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What is Rovsing's sign?
This is when pushing on the RLQ causes pain on the McBurney area and is indicative of an appy
How can you check for a retrocecal appendix?
By testing for psoas or obturator sign.
what is the imaging finding that one sees with an appy?
- "target sign"
- whic his a distended lumen (non-compressible) and thickened wall of the appendix seen on end.
Plain films are not good at showing appy nless in rare cases can see a fecalith.
What if someone comes with with chronic appy sx and/or has an abscess identified on imaging ?
Start pt on broad specterum abx with percutanous drainage of the abscess and interaval appendectomy.
Interval appendectomy: is for these abscess involving appy cases which includes, broad spectrum abx, a CT-guided abscess drainage and appendectomy in about 6 weeks or so.
What is the "classic" presentation of appendycitis?
- crampy/vague abdominal pain
- nausea or vomiting
- localized pain to the RLQ
Most common neoplasm found in the appendix?
What is the Charcot's triad
This is biliary colic (RUQ) pain, fever (+/- chills), and jaundice which is suggestive of cholangitis.
whats the best imaging modality for gallbladder
what is the Reynold's pentad?
How should be this managed?
this is charcot triad (fever, RUQ pain, jaundice) plus mental status change and hypotension. This is suggestive of progression of the disease to sepsis and shock.
- with cholangitis IV abx are the treatment of choice, but if there is no improvement, then CBD decompression is required which is typically done with ERCP.
how can you get acalculous cholecystitis?
usually occurs in critically ill patients following trauma, sepsis, vasculitis, gall bladder torsion or infection where gallbladder mobility and emptying is impaired and can lead to dehydration.
Why is colonoscpy contraindicated in diverticulosis cases?
Because insufflation (inflating) can cause or exacerbate a perforation.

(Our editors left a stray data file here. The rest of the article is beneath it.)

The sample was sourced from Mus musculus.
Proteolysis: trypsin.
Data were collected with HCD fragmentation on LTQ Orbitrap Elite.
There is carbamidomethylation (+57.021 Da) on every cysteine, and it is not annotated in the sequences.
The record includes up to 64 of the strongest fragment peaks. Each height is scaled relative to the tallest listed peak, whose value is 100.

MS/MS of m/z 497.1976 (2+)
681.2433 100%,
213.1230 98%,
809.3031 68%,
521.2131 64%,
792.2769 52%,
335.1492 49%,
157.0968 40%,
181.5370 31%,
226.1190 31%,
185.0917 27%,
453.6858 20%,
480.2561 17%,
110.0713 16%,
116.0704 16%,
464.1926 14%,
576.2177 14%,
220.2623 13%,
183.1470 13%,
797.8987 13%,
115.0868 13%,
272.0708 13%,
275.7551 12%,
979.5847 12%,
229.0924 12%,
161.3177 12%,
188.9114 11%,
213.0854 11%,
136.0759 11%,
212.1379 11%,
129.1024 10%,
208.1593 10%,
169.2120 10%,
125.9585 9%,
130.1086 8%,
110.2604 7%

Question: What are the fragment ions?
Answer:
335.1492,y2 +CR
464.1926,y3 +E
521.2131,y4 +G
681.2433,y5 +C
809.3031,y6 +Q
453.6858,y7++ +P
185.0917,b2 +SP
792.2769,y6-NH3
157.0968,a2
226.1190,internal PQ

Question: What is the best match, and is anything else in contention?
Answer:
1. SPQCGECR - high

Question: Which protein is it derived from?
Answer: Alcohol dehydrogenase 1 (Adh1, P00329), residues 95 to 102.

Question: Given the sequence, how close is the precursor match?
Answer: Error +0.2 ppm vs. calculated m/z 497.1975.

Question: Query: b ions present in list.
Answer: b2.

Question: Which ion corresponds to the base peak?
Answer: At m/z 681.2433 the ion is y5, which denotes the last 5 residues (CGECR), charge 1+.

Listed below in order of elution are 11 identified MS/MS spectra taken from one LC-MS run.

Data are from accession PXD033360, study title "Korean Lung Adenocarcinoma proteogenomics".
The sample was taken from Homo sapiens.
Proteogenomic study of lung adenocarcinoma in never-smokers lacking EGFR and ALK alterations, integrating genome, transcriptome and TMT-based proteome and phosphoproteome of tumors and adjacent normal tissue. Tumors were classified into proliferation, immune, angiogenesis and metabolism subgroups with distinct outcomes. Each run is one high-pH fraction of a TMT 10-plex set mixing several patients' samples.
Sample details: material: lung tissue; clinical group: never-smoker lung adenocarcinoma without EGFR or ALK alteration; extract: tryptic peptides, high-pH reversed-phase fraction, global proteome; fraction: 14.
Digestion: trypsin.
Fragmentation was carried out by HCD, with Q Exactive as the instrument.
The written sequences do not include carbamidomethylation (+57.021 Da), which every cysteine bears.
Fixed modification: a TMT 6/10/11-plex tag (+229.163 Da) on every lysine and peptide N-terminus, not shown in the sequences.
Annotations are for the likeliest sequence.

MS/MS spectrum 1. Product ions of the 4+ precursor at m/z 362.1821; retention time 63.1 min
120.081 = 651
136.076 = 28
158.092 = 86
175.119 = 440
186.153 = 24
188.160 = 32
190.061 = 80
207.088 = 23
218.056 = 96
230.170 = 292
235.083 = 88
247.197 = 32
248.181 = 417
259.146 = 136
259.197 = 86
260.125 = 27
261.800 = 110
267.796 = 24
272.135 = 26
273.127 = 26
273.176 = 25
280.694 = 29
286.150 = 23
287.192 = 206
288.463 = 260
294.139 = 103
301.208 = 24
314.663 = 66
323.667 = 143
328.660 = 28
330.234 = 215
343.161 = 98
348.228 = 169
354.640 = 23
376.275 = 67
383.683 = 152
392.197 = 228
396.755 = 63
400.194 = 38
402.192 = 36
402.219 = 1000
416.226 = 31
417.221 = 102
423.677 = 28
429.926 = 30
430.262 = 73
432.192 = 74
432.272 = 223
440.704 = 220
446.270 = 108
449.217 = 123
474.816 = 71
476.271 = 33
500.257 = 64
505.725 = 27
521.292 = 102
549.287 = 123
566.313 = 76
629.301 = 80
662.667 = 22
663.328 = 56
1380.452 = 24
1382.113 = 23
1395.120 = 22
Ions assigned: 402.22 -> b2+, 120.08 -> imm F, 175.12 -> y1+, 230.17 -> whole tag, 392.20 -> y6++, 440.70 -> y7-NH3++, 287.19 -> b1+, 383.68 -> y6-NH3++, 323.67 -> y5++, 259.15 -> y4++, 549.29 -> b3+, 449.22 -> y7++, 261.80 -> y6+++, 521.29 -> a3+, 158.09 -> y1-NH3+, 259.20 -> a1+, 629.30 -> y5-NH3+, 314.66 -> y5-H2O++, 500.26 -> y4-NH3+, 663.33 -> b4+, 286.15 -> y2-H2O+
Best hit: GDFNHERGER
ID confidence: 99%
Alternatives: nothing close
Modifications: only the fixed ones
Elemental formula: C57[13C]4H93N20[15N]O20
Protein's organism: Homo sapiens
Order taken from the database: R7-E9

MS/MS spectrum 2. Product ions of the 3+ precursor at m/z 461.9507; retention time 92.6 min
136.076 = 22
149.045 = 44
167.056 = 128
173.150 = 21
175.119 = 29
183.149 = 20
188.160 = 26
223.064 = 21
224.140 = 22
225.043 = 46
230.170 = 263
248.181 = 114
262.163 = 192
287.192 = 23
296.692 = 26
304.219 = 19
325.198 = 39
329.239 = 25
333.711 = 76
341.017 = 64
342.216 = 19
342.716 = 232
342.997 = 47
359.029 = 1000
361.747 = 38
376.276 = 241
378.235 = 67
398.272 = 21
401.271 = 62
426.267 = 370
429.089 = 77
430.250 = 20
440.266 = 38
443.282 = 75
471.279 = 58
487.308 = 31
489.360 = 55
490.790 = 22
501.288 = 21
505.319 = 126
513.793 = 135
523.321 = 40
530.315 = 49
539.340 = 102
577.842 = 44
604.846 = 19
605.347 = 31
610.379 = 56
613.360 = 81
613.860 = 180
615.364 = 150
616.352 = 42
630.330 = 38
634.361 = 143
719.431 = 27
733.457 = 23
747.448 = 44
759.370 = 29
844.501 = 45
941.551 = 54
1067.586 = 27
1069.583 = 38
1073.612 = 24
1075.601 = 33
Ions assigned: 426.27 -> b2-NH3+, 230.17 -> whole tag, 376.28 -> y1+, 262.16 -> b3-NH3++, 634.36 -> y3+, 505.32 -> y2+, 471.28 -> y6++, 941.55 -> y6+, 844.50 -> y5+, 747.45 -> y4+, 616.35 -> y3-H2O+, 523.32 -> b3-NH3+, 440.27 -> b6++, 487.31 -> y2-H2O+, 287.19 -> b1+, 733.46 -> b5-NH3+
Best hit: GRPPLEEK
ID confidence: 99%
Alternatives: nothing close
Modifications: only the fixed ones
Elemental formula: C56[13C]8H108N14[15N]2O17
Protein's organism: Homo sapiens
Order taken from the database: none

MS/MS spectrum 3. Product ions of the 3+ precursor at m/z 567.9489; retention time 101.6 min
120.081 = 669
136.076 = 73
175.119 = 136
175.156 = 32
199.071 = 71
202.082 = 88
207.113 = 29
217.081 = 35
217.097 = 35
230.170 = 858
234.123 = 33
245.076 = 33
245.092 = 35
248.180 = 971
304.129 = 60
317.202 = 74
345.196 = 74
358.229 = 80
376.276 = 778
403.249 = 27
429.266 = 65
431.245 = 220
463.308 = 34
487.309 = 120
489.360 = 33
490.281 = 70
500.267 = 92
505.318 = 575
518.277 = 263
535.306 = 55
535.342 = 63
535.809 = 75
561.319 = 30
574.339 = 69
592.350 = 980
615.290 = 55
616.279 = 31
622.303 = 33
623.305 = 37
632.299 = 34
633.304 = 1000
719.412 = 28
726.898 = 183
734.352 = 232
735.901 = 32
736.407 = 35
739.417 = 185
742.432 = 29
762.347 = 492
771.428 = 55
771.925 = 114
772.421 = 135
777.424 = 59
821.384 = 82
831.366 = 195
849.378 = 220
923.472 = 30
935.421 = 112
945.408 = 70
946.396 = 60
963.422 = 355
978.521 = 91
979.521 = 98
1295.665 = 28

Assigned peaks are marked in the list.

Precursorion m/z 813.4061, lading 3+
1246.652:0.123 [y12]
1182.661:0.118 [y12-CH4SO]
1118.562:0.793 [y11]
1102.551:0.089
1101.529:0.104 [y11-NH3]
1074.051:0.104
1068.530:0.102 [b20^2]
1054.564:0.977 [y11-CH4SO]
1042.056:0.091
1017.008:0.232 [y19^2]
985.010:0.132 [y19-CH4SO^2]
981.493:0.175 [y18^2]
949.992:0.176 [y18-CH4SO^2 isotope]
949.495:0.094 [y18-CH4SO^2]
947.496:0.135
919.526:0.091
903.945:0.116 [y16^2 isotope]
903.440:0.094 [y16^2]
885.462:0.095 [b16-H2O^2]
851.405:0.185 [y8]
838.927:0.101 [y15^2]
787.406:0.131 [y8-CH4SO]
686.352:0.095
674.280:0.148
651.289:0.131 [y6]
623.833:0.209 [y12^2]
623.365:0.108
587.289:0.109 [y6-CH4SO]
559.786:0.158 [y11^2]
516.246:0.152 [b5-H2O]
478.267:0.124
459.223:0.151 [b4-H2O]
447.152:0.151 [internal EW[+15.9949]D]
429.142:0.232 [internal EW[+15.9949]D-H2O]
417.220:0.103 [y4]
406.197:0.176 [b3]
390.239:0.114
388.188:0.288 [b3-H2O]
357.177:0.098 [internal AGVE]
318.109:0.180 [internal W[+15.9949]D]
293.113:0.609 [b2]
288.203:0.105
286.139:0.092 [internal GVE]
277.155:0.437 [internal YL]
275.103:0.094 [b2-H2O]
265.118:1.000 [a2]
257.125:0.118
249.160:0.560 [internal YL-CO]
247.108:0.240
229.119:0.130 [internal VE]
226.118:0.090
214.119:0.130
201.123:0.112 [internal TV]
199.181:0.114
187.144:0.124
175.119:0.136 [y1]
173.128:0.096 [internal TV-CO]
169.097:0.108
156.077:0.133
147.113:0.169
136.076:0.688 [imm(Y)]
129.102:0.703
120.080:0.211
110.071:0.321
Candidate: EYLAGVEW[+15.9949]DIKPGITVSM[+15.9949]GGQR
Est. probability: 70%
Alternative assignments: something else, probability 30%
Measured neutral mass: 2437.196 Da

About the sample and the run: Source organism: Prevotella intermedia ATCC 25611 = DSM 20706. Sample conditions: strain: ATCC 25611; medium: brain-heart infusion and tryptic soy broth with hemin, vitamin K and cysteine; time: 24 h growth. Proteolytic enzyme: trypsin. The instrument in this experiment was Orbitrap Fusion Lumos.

- Diverticula that are on the right side often bleed, while those on the left often become inflamed.
some of the complications of diverticulitis include stricture, perforation, fistula (to the bladder, skin, vagina, or other bowel).
what are some risk factors associated with PUD?
Note: pt with gasteric ulcer often have a nrl to below nrl gastric pH, however those with duodenal ulcers have acid hypersecretion.
what is the operation for duodenal perforation?
a Graham patch (omental patch)
- But often there should be a procedure performed as well to reduce the chance of recurrence this can include
- 1. highly selective (parietal cell) vagotomy
- 2. truncal vagotomy with pyloroplasty
- 3. vagotomy and atrectomy with billroth reconstruction.
Any procedure that leaves behind vagus innervation or antrum (gastrin producing) has a higher rate of recurrence. No suprose that the vagotomy with anterectomy has the lowest rate of recurrence (<2%)
Where is the gastrinoma triangle?
- This is where a gastrinoma tumor (Zollinger-Ellison syndrome) can be found.
- The triagnle is from the junction of the cystic duct, the second and third part of the small intestine, and the junction neck and the body of the pancreas.
Why would you get gastric outlet obstruction with PUD?
due to inflamation you can get obstruction.
name a few other sources of amylase except for pancrease?
- salivary body
- fallopian tube
- small bowel
If suspecting pancreatitis lipase level should also be measured. A few other things noted in pancreatitis is the hemoconcentration and slightly elevated Cr and BUN which are as a result of dehydration 2/2 to "third spacing".
Plain film typically shows diffuse ileus or a sentinel loop (which is a single dilated, air-filled loop of small bowel in the region of inflamation). CT may show pancreatic inflammation or necrosis.
Note in alcoholic hepatitis AST:ALT ratio is about 2:1
what is Ranson's criteria? What are included in the criteria?
This is for acute pancreatitis.
Amylase and Lipase are not included and have no predictive value.
If pt has 3 of the criteria there is a 15%-30% chance of mortality.
- Early (within 24 hrs criteria) Age >55, WBC>16, AST>250, glucose>200, LDH>350
- Late criteria (>48hrs): Hct drop of 10%, PaO2 <60, total calcium <8, base deficit >4, BUN increase of >5, fluid sequestration of >6L